Obstetric Cholestasis - Medical Malpractice Lawyer - ICP
Obstetric cholestasis, also known as intrahepatic cholestasis of pregnancy (ICP) affects some women during pregnancy. Many cases of obstetric cholestasis are mishandled or misdiagnosed by healthcare professionals resulting in numerous avoidable medical malpractice compensation claims. Obstetric cholestasis can be a serious condition for the mother and the baby, and it is estimated that seven in one thousand pregnant women have the condition.
Medical Malpractice Lawyers
Our team of medical negligence lawyers handles a wide range of personal injury cases including the physical complications of obstetric cholestasis. If you would like a free, no obligation consultation relating to the effects of intrahepatic cholestasis of pregnancy please contact us today for more information. A specialist ICP medical malpractice lawyer will handle personal injury compensation claim settlements that deal with the issues of obstetric cholestasis arising when a physician has not administered proper care or treatment. If you would like to talk to one of our medical malpractice lawyers who deals with obstetric cholestasis compensation claims, please use the contact form on this website or email our offices. We offer free advice with no further obligation in order to protect your legal right to claim compensation for personal injury caused by negligence. Time limits apply to obstetric cholestasis medical malpractice lawsuits and you should take legal advice from a specialist obstetric cholestasis medical malpractice lawyer as soon as possible after the negligent event that caused your injury. Please contact us today to find out how we can help.
Obstetric cholestasis causes the liver to interrupt the flow of bile as it passes through the biliary ducts. When this occurs, bile cannot enter the hepatic duct properly, which can prevent the absorption and digestion of fats. In most cases, symptoms develop in the third trimester when hormones are at the highest levels, and usually include jaundice or extreme itching. There are rare cases of the condition developing in the first trimester and staying throughout the entire pregnancy.
The itching that is associated with this condition can be so intense that it causes the woman to be unable to sleep or carry out routine activities. Most of the time, the itching is worse on the palms of the hands and the soles of the feet. Even though jaundice is less common, it does suggest the disease has become more severe. Nearly twenty percent of women with obstetric cholestasis have jaundice. Other less common symptoms include fatigue, loss of appetite, mild depression, and darkened urine.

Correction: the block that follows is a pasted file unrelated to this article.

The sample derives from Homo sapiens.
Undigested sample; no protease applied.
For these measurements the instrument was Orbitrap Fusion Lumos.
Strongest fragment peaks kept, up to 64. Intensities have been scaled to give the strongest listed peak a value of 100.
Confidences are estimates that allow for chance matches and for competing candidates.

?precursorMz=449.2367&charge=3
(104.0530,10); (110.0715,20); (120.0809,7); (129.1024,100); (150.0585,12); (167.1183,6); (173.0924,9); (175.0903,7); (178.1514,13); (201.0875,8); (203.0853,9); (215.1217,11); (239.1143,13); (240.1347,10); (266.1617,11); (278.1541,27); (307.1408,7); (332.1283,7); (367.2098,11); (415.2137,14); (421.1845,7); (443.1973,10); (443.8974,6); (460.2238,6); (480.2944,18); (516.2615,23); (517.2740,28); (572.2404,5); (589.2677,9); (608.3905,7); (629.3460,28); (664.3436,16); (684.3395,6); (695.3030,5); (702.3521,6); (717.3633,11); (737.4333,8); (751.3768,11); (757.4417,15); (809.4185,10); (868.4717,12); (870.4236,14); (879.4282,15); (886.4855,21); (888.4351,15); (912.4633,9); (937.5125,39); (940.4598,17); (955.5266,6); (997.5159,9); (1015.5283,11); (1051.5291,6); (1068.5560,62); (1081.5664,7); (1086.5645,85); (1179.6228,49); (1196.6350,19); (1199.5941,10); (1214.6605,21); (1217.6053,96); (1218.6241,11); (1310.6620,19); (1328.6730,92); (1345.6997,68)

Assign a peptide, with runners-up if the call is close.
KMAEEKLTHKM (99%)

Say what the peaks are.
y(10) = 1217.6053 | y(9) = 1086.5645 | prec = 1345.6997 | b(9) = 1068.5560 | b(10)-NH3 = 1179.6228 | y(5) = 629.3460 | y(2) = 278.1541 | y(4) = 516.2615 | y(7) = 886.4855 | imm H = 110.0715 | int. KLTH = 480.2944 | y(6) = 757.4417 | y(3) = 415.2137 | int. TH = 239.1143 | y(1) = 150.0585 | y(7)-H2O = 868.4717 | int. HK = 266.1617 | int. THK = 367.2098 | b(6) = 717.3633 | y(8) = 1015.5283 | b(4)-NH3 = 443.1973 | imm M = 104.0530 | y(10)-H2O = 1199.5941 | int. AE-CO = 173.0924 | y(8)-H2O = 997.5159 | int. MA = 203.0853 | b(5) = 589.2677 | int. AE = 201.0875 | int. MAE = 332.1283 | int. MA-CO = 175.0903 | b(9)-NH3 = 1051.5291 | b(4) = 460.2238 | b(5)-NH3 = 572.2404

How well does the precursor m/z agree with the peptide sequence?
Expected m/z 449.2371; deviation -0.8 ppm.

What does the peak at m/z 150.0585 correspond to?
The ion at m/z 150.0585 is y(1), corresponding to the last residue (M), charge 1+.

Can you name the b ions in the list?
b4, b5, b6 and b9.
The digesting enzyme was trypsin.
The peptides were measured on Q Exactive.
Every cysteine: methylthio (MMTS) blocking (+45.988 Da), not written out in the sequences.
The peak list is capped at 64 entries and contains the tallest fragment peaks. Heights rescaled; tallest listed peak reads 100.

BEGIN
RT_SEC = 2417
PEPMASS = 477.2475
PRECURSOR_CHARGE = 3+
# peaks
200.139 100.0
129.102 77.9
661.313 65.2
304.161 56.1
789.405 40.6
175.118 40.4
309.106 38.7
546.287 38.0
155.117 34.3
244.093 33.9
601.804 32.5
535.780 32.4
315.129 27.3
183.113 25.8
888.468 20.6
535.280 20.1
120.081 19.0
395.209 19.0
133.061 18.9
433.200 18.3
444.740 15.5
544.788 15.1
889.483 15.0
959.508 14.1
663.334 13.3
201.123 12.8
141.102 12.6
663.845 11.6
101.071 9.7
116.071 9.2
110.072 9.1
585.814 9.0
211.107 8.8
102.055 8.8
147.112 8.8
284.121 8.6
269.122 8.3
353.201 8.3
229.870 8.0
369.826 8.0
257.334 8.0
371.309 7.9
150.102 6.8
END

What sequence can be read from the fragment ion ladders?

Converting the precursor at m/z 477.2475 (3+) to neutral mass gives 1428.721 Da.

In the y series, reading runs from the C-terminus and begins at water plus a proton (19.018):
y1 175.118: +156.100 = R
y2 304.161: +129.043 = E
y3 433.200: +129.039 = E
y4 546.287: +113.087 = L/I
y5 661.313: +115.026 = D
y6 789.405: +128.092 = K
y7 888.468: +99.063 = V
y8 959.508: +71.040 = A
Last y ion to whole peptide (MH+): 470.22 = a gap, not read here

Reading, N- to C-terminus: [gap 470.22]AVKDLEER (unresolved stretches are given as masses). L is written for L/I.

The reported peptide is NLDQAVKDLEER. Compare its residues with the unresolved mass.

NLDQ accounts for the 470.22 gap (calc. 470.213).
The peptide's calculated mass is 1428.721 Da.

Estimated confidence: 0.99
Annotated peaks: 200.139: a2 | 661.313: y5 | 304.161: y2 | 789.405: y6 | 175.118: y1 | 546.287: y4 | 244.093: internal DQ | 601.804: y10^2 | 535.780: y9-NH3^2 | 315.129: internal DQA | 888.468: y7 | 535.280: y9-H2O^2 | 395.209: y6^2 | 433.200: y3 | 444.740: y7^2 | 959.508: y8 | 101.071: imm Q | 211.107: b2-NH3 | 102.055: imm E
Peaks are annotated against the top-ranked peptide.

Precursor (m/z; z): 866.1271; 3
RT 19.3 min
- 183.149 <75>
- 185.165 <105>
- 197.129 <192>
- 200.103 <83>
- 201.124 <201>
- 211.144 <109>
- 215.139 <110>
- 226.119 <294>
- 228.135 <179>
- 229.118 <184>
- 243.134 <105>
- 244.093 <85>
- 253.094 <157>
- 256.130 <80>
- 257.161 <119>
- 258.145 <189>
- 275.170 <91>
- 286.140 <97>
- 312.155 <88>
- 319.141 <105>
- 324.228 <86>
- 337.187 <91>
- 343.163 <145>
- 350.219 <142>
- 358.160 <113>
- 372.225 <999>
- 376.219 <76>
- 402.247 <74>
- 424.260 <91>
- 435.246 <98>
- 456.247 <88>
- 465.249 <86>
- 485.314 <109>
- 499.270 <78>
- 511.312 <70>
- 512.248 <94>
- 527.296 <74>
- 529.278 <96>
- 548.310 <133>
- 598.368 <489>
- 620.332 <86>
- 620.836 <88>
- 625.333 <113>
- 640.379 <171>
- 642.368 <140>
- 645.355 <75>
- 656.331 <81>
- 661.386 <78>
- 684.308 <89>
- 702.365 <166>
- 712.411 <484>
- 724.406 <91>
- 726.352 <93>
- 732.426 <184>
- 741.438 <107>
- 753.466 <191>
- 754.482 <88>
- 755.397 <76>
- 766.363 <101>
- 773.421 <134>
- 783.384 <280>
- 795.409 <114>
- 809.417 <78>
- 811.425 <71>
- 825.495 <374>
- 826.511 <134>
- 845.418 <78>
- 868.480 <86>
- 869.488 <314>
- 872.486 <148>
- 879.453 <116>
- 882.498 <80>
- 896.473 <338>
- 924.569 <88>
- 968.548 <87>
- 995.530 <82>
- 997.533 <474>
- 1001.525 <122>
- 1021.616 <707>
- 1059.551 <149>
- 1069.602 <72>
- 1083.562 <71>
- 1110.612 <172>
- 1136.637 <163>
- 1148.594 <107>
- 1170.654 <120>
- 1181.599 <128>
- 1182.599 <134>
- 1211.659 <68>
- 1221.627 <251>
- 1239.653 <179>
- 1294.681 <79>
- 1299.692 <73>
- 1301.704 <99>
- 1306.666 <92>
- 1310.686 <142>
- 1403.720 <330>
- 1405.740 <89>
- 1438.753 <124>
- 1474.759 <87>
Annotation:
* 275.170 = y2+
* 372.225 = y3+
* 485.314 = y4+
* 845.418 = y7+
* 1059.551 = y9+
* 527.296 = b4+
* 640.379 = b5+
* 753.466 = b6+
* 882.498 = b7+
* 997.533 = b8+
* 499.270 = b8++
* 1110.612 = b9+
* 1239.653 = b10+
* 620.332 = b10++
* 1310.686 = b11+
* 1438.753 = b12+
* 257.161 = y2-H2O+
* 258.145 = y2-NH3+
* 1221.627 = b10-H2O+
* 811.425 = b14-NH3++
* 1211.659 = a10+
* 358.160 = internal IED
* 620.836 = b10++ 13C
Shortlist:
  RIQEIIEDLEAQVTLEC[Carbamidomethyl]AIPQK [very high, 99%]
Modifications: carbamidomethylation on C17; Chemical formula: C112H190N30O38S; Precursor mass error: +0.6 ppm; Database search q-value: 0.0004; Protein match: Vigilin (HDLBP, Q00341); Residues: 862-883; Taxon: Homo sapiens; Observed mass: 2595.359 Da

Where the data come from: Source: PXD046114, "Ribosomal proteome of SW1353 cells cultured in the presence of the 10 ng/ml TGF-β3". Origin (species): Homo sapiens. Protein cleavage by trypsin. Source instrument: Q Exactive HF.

Obstetric cholestasis is serious to the mother, but it is even more serious for the fetus, and distress, hemorrhages, premature birth and still births are possible. Approximately forty four percent of women with this condition deliver the baby before thirty seven weeks.
An early diagnosis is the best way to treat obstetric cholestasis. Medical tests that measure serum bile acid are reasonably accurate. These tests require fasting in order to ensure true measurements, and if the levels are high, it is usually because of obstetric cholestasis.
In earlier days, obstetric cholestasis was treated with medication to lower cholesterol, such as cholestryamine. Nowadays, studies suggest this treatment is not effective in reducing bile acid levels in blood. Instead, a treatment known as Actigall has been shown to be quite effective as it causes bile acids to be replaced. Actigall also reduces the risk of still births. Vitamin K has been shown to help improve fat soluble vitamin absorption and reduce complications from bleeding. Steroids can be given to the mother before thirty two weeks to help reduce the risk for breathing problems in the baby, and to reduce the itching in the mother.
It is always recommended that pregnant women be monitored throughout the pregnancy to make sure the baby is developing properly and everyone is healthy. If the baby is showing signs of distress, an early delivery may be advised. As long as the baby is more than thirty six weeks old, and has mature lungs, there is little risk to an early delivery.
Once the baby is delivered, the issue of cholestasis clears. That being said, liver enzymes should still be checked to make sure they return to normal. Women who have had this condition in previous pregnancies have a sixty to seventy percent chance of it happening again with future pregnancies.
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The author of the substantive medical writing on this website is Dr. Christine Traxler MD whose biography can be read here